Skills shortage issue re-emerges
John Miller, Managing Editor
As the mining industry slowly recovers from the global financial crisis with new mining projects being initiated and existing projects expanded, the skills shortage issue is re-emerging.
The issue will bite particularly hard in resource-rich countries, like Australia and Canada, which are feeding burgeoning Asian economies.
During the pre-GFC boom, skills shortages hampered many new and existing mining projects.
Companies could have the right project and funding to get it off the ground, but a lack of competent workers often hindered progress.
Job losses caused by the GFC provided some relief as projects were put on hold or scaled-down but as the world recovers and new projects are announced, skills shortages are set to return to the forefront.
In Australia estimated growth in the resources sector over the next five years will create 136,000 new direct and indirect jobs, which is very impressive but an urgent issue that must be addressed now is finding where all of the skilled workers are going to come from.
It would be ideal if these jobs could be filled domestically but at this stage it seems highly unlikely and it is difficult to see them being filled by overseas workers with Australia facing significant competition from overseas projects.
In October 2009, the Australian Bureau of Agricultural and Resource Economics identified 74 advanced major resources projects in Australia with a value of Aus$112.5 billion and 267 less advanced projects with a value of $238.3 billion.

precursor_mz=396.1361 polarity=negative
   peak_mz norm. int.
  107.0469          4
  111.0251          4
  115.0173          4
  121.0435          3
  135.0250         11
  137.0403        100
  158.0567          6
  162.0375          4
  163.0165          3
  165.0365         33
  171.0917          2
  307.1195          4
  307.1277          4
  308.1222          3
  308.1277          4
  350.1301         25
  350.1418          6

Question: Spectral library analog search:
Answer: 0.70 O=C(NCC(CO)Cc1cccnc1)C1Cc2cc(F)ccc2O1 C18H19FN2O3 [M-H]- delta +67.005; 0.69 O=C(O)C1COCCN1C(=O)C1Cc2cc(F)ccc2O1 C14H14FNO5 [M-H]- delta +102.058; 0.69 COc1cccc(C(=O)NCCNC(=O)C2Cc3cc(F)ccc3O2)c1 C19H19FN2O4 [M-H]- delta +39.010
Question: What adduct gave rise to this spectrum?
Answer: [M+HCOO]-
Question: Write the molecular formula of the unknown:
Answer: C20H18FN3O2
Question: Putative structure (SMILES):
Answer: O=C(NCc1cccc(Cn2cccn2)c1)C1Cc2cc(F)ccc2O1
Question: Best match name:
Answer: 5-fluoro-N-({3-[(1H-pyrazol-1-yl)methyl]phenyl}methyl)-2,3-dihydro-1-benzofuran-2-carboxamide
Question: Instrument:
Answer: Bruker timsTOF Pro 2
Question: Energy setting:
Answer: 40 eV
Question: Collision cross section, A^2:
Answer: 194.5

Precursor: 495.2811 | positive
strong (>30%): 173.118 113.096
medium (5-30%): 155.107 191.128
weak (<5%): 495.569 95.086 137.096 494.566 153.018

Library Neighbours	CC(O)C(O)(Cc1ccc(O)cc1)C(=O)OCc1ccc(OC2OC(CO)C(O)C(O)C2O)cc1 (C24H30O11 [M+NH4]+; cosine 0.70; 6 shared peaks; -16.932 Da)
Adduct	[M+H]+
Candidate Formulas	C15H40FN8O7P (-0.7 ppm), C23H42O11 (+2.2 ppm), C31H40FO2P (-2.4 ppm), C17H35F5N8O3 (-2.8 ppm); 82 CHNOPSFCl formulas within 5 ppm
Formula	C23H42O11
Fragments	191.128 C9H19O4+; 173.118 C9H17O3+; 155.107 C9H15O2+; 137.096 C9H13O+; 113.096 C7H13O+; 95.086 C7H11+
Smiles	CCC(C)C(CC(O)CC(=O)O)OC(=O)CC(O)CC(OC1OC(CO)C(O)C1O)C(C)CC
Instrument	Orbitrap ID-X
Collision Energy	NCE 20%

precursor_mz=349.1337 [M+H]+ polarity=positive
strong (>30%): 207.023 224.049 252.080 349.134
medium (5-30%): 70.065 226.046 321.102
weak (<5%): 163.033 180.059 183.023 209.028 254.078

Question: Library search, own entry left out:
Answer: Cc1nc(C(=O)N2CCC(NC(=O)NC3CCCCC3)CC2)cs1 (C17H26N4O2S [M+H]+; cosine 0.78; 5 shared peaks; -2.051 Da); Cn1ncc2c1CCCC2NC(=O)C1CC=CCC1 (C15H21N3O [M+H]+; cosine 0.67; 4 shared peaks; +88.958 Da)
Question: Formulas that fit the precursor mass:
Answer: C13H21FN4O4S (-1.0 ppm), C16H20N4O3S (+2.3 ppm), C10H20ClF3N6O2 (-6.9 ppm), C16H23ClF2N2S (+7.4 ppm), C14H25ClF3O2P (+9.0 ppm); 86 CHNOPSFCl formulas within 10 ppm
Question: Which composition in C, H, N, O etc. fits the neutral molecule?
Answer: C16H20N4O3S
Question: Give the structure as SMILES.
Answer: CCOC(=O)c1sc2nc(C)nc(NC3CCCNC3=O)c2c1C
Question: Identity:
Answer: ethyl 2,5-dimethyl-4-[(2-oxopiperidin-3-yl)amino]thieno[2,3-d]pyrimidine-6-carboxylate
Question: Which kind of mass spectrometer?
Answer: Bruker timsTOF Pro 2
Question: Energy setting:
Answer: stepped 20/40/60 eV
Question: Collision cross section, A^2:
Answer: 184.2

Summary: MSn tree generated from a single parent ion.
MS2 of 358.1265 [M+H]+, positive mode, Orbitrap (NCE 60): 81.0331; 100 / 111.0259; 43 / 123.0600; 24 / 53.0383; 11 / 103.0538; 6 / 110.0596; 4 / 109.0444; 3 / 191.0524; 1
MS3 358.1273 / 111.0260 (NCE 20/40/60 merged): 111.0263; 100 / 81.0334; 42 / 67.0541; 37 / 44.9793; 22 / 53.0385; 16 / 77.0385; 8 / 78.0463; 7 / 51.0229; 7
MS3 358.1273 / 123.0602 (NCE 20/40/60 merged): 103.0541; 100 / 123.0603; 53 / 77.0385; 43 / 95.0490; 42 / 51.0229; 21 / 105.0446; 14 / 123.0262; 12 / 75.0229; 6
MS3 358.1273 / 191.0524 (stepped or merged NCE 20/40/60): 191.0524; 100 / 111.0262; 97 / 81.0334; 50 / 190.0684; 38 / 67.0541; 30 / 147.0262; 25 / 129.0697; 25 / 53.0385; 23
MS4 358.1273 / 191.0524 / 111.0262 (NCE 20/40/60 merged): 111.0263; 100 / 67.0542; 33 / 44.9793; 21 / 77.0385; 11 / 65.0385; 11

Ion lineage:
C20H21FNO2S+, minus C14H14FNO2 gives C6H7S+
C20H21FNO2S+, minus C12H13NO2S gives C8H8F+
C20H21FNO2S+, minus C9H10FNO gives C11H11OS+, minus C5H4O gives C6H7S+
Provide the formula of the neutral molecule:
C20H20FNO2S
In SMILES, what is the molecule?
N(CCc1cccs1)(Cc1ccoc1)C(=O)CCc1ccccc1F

According to the Australian Bureau of Statistics, the resources industry directly employs 165,000 people, or just 1.5% of Australia's workforce, but with indirect employment included, the figure rises to around 530,000.
Clearly the mining sector is a catalyst for downstream job growth, particularly in the resource-rich states of Western Australia, Queensland, South Australia and New South Wales.
Of these, Western Australia presents the biggest challenges. It has just 10% of Australia's population but more than 80% of advanced resources projects. As well as the massive Gorgon liquefied natural gas project, which will require 10,000 jobs at its peak, there are also the Pluto, Wheatstone and North West Shelf LNG projects, Boddington gold mine, Sino Iron project, Brockman 4, Oakajee rail and port infrastructure, Worsley growth project, and BHP Billiton's iron ore expansion and Pyrenees oil project as the largest projects, each with a value of between $2 billion and $43 billion.
In a bid to address the skills shortage issue the Federal Government has established a National Resources Sector Taskforce, which is examining ways to encourage participation by local people as well as enticing skilled and unskilled people to move from other locations, including areas of high unemployment.
It is looking at fly-in, fly-out rosters, including training, retention, economic and social issues; examining bringing skilled people in from overseas; improving retention of existing employees; and targeting under-represented groups such as women and indigenous Australians.
It is a difficult dilemma but one that must be solved in order for Australia to benefit fully from its resources.